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The Green Fund: funding polluters

March 14, 2016

2-minute read

Since the beginning of the new year, Quebec's departments of Environment and Transportation have demonstrated that their management of the province's Green Fund is opaque and characterized by improvisation. The ever more apparent lack of economic and environmental vision is striking.

The Green Fund, like the Generations Fund, is a crafty accounting tool. It is meant to ensure that money collected from polluters is reinvested within the same industry to make it greener. For example, duties taken from the operators of landfill sites (26% of the Green Fund) must be reinvested in a related area—the municipal action plan to reduce waste, for instance.

However, since the Green Fund receives 70% of its funding from the carbon exchange and the duty on fossil fuels and other combustibles ($830 million in 2015), it must reinvest in the transportation sector. Since 2013, 66% of that total has typically gone to public transportation.

This might seem like news to those familiar with public transportation in Quebec: services are on a downward slope both in Montreal and in the rest of the province. Indeed, for the time being, the government has been using the money available to sprinkle subsidies throughout various nebulous public-transportation-related programs, without creating a real, concrete policy with the aim to decrease greenhouse gas emissions. But it gets worse: we now know that the department of Transportation uses the Green Fund to pay off its highway investment debts.

Environment Minister David Heurtel can fight like the devil, promising to review the management of the Green Fund, but he has no credibility left on the issue. The government has known about the Green Fund problems since 2014.

At the time, the Sustainable Development Commissioner's very first remark on the Fund stated that the department "has not determined specific objectives for some of the Green Fund’s activity sectors, which makes directing actions and assessing results difficult" (p. 19). He added that "objectives for certain MDDEFP and MTQ [Departments of Environment and Transportation] projects are neither specific nor measurable".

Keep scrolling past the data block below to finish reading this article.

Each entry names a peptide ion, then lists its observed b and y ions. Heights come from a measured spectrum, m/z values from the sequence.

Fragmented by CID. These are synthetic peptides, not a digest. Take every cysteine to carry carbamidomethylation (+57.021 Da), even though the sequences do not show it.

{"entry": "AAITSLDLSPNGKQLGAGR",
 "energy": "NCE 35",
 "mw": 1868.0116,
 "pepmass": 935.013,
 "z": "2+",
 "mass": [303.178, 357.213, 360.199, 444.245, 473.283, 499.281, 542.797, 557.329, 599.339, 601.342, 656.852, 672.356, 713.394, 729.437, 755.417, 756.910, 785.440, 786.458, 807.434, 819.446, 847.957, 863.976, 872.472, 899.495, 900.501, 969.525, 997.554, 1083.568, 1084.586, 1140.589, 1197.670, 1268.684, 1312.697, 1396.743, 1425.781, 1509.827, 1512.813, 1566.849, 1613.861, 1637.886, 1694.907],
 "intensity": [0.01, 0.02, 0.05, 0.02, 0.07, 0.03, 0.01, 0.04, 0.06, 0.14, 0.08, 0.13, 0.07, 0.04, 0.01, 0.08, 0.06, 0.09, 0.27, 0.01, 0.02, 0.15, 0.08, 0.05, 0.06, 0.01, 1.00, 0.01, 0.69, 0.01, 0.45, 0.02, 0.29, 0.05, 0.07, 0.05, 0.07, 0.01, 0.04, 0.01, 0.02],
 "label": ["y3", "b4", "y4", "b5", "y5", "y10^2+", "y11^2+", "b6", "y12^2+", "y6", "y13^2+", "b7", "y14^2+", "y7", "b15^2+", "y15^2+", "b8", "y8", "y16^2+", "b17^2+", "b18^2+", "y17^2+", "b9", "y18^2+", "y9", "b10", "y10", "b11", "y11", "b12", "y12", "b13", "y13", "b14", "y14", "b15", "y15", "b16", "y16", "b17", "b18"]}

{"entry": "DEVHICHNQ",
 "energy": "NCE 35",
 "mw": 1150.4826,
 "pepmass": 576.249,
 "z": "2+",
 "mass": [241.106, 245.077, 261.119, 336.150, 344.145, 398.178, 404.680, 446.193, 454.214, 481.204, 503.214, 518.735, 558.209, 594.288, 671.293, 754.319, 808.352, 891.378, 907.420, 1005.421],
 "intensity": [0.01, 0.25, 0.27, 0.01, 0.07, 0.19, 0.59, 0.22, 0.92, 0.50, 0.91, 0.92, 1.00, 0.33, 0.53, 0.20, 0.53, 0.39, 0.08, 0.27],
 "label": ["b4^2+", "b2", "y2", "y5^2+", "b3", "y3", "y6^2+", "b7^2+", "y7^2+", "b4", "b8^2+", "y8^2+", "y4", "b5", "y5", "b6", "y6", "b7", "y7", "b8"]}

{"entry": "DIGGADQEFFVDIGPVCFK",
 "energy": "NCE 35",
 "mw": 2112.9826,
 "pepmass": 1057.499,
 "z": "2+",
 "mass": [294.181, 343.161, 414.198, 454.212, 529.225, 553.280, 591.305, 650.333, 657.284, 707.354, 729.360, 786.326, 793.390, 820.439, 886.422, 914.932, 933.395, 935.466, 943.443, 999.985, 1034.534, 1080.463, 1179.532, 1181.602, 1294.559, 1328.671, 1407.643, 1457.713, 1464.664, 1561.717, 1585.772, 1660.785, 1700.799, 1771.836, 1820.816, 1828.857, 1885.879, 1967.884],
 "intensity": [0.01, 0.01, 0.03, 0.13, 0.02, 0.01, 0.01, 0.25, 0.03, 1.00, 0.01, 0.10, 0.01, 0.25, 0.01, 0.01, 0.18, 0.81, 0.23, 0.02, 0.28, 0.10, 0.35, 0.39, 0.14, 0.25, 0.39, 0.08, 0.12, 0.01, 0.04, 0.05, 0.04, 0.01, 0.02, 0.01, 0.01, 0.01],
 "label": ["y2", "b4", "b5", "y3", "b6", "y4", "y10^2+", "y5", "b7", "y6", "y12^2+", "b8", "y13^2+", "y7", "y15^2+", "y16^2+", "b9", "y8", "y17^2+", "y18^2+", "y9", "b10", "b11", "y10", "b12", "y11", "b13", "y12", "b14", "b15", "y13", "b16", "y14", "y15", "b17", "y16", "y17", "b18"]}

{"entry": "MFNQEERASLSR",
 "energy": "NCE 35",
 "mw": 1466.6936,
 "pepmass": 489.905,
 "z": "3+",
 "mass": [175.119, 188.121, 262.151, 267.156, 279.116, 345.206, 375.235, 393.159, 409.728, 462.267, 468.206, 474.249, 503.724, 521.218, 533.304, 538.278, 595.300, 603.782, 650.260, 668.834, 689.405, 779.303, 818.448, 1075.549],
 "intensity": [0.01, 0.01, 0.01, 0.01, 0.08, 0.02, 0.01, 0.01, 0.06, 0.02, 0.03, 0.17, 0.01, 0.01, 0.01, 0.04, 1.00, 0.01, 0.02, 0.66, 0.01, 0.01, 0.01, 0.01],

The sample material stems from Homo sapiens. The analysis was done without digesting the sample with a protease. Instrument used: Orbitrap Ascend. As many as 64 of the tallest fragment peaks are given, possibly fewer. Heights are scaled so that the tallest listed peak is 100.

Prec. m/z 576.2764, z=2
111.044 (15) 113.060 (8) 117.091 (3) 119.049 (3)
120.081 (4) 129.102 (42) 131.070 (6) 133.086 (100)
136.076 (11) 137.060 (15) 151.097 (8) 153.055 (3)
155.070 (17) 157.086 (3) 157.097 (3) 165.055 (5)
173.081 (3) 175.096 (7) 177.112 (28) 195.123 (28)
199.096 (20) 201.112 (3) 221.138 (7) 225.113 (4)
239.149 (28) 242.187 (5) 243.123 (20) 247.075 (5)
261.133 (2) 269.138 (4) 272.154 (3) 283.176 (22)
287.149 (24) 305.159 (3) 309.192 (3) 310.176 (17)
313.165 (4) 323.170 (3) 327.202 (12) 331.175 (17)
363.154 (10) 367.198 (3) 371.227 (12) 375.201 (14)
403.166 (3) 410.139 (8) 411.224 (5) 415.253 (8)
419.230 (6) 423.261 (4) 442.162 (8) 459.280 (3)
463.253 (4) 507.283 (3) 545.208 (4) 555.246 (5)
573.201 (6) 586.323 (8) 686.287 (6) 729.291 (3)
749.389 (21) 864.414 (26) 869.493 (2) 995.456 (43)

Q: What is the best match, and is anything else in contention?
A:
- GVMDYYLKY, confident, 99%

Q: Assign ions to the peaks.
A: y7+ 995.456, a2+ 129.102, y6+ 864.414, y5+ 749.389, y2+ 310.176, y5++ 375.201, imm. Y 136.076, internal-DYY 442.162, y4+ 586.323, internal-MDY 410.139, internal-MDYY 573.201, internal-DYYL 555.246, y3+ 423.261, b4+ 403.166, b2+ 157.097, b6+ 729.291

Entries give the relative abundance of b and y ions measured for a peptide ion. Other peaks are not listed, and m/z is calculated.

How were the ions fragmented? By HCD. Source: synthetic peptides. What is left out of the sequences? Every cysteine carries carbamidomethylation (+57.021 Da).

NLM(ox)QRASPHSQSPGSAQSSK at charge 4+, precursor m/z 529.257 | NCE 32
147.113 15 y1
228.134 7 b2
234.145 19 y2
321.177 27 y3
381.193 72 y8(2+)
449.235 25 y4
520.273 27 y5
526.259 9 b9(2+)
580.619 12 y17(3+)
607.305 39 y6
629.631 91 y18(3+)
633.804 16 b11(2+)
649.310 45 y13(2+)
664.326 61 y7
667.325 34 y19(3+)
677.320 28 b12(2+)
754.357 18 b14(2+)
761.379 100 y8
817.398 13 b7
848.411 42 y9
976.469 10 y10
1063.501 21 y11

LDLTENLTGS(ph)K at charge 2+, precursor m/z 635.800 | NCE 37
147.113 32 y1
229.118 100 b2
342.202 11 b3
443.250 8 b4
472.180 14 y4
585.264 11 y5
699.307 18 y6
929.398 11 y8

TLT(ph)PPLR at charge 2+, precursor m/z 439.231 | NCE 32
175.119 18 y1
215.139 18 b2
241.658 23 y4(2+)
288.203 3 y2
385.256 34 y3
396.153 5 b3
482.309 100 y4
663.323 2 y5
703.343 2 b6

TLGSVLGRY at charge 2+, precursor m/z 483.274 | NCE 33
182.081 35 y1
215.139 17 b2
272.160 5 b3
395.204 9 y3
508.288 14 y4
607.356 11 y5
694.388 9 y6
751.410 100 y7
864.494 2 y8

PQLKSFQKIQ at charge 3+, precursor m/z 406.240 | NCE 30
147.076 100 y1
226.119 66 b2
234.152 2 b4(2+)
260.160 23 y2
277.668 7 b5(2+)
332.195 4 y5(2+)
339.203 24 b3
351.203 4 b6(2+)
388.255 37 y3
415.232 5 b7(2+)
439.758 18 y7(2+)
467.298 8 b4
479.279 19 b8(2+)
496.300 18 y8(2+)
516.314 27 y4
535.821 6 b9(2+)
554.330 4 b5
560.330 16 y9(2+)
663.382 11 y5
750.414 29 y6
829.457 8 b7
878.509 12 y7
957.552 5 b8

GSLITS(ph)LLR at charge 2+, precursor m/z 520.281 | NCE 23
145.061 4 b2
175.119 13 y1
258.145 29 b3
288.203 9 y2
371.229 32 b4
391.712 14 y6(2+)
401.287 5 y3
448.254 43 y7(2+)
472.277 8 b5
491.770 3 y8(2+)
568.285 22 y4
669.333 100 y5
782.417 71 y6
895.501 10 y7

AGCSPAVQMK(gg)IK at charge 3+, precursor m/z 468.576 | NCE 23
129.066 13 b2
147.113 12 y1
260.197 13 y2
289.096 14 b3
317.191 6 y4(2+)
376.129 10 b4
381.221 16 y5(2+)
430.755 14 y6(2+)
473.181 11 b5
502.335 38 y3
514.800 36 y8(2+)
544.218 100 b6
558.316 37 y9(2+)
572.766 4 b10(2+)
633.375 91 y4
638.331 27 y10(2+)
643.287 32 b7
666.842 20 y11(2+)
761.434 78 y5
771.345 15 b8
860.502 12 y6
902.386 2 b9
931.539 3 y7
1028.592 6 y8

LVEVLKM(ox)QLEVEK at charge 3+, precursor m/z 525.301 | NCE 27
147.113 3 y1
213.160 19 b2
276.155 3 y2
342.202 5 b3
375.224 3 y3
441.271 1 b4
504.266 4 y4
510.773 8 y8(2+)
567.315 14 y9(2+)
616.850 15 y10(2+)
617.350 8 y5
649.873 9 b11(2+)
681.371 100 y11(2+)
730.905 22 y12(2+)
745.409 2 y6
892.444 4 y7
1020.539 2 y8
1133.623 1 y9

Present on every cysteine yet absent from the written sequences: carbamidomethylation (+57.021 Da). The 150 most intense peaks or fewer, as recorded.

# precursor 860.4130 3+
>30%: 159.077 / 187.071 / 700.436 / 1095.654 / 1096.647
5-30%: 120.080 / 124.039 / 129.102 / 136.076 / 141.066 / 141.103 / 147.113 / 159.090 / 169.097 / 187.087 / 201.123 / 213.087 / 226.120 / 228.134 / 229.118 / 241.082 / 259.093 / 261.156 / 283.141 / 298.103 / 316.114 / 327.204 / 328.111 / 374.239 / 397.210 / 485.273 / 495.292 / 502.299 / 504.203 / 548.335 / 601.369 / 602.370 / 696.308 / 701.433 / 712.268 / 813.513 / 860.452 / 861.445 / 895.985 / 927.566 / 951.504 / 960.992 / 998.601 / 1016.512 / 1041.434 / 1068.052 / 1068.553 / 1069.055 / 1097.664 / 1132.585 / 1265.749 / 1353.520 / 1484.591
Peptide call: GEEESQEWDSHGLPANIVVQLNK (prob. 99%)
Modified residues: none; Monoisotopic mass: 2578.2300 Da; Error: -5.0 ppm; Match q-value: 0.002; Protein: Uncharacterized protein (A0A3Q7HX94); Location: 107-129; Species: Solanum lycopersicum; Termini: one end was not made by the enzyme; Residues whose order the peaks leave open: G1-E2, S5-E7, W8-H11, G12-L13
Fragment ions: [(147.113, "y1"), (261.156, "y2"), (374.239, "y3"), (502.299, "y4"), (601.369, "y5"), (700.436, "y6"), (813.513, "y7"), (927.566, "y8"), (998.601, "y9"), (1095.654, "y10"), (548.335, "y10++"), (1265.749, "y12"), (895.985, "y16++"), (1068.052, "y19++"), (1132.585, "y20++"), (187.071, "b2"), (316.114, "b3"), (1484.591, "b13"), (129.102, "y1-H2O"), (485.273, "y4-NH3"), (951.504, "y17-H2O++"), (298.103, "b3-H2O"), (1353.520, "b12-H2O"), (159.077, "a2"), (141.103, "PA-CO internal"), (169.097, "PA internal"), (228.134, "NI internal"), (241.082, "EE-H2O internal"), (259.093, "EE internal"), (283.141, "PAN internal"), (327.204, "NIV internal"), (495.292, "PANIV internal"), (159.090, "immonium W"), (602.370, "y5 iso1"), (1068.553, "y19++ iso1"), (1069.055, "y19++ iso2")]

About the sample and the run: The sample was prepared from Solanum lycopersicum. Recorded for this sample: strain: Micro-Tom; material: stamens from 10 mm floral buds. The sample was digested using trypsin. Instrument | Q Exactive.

The places where funds end up make absolutely no sense. The government seems to think it's fair to give out $6 million to billionaire oil companies or $800,000 to Air Canada using revenue raised from payments made by drivers and profits from the cap-and-trade system. Why would Green Fund administrators come up with such outrageous decisions? Let's question their motives.

I believe these misguided subsidies are attempts to cajole the Fund's most important donors: car-driven and oil-spending industries. They can argue all they want, claiming that in the short term the subsidies will decrease the amount of pollution they release, and therefore that Quebec will benefit from them: they still won't solve the problem of oil dependency in the transportation sector.

In fact, to truly meet our greenhouse gas emission targets in addition to serving the economic interests of Quebec, we must free ourselves from the greatest polluters in the world instead of offering them money. If that seems hard to imagine, we must remember that funding a truly concerted policy geared towards investing into public transportation, instead of scattering scraps in various projects, would have a incredibly positive impact on Quebec's economy. However, it means alienating car companies and road builders in Quebec, and that requires vision and political courage.

Bertrand Schepper is a researcher with IRIS, a Montreal-based progressive think tank. 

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